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Naturalist Notebook – April 26 to May 2

We left the dock on the morning of April 26th to find that there were a number of whales in and around Cape Cod Bay, all spending lots of time beneath the surface.  Suddenly, as if a dinner bell had been rung, four species charged for a small area where they proceeded to feed heavily at the surface.  Fin whales lunged and rolled slowly at the surface, exposing the not-often-seen ventral surface of their flukes.

Feeding Fin whale

At least 150, but possibly as many as  300 Atlantic white-sided dolphins darted and leaped through the schools of fish, while two Minkes were spotted charging through the bait.  We were also able to identify at least 9 individual humpback whales, including Reflection, Xylem, Aerospace, and Compass’ 2008 calf.

Compass 2008 Calf

Compass’ 2008 Calf

These whales were driving the fish to the surface by slapping their flukes on the water, stunning and confusing the small fish that were attracting all of these species to the area.


As quickly as it began, the feeding frenzy had come to a close by the time our afternoon went out.  Though the animals had spread out, we were able to relocate Reflection and Aerospace, as well as our pod of dolphins!



By April 27th, the wind had picked up and it was very bumpy and windy, even in the protected waters of Cape Cod Bay.  In the afternoon, we decided to brave it, as did one humpback whale who was bubble feeding at the surface despite the rough conditions.  Although it was hard to get a positive ID on this whale while we were trying to keep our footing on the deck of the Dolphin VIII, we were later able to identify this whale as Blackboard, a humpback first seen in 2009.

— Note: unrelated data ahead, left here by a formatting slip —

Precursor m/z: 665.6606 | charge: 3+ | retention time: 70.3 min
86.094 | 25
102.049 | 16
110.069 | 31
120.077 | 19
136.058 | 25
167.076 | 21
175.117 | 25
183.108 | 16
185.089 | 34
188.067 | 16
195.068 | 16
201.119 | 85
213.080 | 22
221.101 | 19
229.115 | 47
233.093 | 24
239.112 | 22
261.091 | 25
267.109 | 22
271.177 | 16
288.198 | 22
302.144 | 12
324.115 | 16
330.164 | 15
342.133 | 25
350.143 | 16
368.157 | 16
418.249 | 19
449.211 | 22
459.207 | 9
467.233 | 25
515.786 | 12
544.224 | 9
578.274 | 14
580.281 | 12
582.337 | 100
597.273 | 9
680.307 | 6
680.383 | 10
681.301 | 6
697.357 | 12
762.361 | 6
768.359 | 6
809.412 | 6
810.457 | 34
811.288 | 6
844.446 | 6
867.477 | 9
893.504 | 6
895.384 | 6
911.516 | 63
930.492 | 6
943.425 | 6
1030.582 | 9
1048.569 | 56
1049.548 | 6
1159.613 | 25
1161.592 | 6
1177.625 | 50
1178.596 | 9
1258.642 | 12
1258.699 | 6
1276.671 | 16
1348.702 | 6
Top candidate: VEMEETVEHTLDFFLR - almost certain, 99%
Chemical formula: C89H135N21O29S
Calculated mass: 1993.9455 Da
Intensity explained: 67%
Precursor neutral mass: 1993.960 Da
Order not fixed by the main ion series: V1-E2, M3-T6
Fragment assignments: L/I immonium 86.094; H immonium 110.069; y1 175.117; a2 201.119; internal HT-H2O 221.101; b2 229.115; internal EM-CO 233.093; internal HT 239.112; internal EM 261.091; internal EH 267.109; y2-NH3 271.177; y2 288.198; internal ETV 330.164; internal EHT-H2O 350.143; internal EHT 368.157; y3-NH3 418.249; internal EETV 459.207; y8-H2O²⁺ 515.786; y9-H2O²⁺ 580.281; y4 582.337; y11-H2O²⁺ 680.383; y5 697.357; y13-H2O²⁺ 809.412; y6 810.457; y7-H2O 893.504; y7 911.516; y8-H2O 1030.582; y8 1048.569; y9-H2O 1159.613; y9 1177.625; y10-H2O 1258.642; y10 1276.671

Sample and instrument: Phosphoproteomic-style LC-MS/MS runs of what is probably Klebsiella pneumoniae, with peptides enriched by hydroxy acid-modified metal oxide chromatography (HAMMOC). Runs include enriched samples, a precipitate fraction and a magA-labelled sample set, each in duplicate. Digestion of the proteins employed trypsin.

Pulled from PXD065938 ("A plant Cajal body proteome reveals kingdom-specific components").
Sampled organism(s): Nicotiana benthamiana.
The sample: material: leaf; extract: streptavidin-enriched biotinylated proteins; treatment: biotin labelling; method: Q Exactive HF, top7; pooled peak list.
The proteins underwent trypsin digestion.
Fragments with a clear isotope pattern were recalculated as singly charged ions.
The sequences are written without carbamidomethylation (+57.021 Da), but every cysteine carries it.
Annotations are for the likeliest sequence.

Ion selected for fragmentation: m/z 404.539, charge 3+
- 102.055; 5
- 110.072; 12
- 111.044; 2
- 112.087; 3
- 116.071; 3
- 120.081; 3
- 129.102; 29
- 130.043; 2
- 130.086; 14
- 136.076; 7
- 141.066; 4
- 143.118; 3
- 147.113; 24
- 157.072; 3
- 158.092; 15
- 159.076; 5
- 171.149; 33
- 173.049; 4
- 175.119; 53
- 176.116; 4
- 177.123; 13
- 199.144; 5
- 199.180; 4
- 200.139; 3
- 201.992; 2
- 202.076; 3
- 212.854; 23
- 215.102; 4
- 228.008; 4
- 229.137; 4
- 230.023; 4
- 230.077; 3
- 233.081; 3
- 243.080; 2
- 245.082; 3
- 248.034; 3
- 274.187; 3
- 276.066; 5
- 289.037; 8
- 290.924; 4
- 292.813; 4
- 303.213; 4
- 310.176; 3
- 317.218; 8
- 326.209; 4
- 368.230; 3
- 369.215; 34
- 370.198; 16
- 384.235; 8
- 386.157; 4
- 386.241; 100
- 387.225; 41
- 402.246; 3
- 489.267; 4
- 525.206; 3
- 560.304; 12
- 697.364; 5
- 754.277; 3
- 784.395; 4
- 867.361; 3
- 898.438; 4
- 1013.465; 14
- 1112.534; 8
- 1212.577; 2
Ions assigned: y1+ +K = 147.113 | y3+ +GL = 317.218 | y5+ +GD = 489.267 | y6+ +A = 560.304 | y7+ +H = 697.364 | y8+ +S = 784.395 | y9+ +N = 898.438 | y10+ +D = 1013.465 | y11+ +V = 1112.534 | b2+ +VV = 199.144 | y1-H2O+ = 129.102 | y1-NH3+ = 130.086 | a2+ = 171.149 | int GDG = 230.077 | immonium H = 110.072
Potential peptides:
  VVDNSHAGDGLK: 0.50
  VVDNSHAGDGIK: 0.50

We also had a very exciting interaction with a small group of Atlantic white-sided dolphins.  We were only able to count about 16 individuals total — a small number compared to the huge numbers seen in previous days.  Dolphin social groups are dynamic and sometimes will break up into smaller factions to forage and socialize.

The morning of April 28 we plowed through rough sees moving out to Wood End, only to watch the white caps subside to beautiful, flat, seas and sunny skies in the afternoon.  In the afternoon, two miles north of Wood End, we found ourselves in the middle of four or five feeding humpbacks.  the group included Reflection, Northstar, Aerospace and Jabiru.



Surrounding these humpbacks were over 100 Atlantic white-sided dolphins, a Minke, and even a fin whale — the second largest whale on the planet!  John Conlon, one of the Dolphin Fleet’s veteran naturalists and crew members, has been working tireless updating a new fin whale catalog for the whale watch boats.  At present, 119 fin whale individuals are in the catalog, identified mostly by the size and shape of their dorsal fin.  The goal of such a progress is to be able to track individuals over time and to identify patterns and movements of the population as a whole.

April 29th was an unusual day both in the behavior and location of humpback whales.  First, we were surprised to see a small unknown humpback right near the beach in Provincetown.  There’s a steep drop-off from shore, so even though this whale was close to the beach, we were confident that it would travel offshore within the day.  While strandings of small toothed whales are common on Cape Cod beaches, large baleen whales like humpbacks rarely strand.